I can't say how much it means to me, (and I'm sure others) that you took the time to share this info. This is the type of equipment review that really means something because you aren't beholden to an advertiser or manufacture there is no reason to be less than honest about it. Thanks again for the report, I'll be getting one as soon as the cash flow problem is no longer a problem.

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Old Aug 31, 2009, 9:20 PM   #4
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Scott, this looks like a great product, and I had never heard of it until you brought it to my attention. Don't know if I'm likely to buy one, but it's really nice to know they are available. And, as GW said, thank you for taking the time to post such a detailed and extensive review.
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Old Aug 31, 2009, 10:43 PM   #5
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Hmmm - interesting product. I'll have to keep it in mind if I decide to go with some type of modular system for carrying cameras etc. I used to often carry two cameras but got away from that when I got the K20 (it was so different than the K100). Now I'm actually considering going back to it with the K20 and K7.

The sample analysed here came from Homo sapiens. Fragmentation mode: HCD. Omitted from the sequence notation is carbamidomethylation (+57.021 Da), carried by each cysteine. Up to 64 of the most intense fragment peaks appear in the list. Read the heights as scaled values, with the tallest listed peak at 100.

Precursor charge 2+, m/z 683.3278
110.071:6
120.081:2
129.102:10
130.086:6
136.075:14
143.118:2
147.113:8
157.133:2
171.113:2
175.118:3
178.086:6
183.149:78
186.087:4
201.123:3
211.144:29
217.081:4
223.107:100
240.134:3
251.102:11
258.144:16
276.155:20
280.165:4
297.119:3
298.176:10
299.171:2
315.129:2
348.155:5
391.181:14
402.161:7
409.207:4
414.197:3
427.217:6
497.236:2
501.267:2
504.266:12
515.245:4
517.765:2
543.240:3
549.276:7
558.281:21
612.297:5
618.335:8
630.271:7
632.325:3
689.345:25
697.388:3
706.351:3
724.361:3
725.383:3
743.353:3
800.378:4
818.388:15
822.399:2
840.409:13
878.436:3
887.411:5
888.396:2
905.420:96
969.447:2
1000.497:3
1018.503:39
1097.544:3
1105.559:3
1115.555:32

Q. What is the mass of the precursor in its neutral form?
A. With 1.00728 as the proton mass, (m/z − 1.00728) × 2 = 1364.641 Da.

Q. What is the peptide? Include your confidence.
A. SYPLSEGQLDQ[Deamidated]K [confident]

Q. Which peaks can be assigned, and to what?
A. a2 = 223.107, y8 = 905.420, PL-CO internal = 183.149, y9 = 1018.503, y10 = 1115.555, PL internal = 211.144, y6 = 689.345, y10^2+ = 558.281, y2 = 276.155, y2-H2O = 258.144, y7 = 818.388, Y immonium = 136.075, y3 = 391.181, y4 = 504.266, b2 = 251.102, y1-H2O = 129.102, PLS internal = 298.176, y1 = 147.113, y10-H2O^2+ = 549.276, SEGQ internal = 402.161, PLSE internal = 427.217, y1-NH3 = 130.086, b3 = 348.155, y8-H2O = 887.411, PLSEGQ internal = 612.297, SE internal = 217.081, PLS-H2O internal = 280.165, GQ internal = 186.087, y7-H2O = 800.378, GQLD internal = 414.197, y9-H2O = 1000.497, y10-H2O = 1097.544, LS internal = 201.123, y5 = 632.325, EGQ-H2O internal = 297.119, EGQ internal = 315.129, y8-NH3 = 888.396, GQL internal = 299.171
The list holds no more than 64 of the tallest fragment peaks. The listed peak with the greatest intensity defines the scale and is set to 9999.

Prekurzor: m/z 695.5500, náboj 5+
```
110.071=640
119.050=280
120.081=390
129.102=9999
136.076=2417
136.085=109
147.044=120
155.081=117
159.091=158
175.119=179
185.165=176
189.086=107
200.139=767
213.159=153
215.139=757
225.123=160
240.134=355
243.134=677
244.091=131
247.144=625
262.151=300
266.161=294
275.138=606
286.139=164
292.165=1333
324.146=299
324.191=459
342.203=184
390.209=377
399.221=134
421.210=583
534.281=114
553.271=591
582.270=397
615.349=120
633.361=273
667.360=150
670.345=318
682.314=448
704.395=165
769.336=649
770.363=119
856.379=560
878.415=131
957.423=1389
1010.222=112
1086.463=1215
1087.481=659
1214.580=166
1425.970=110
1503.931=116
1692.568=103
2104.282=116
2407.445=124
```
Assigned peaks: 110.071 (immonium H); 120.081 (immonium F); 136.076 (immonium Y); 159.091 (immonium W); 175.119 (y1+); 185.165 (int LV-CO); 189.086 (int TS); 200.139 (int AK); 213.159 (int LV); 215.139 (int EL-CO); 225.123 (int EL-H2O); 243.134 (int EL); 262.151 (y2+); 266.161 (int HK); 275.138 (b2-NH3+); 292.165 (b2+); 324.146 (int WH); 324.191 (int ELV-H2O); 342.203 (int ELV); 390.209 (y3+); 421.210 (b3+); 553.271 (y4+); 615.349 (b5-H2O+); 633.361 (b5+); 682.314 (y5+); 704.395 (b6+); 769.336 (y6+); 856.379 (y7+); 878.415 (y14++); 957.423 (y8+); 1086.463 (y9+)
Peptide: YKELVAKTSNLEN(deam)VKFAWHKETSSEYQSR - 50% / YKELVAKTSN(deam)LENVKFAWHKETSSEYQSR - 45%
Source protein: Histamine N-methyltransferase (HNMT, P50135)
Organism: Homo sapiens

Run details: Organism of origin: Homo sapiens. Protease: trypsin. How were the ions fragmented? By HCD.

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Old Aug 31, 2009, 11:27 PM   #6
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Thanks for taking your time, I find both the product and your post very interesting.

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Old Sep 1, 2009, 1:45 AM   #7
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Well written review, Thank You.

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Old Oct 25, 2009, 10:27 AM   #8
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If you watch the video, the demonstrater mentions the break-in process for the receiver and adapter. Possibly made to too tight of a tolerance. I have found that a Teflon based lube works wonders for situations like this. I use a product called Breakfree on all my firearms & other precision machined small parts mechanisms. I haven't experienced any problems with it coming in contact with plastic or rubber parts.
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Old Jul 26, 2010, 11:26 AM   #9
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Great review, snostorm. I also took the Cotton system through its paces and found I agree with your comments. I have posted the review: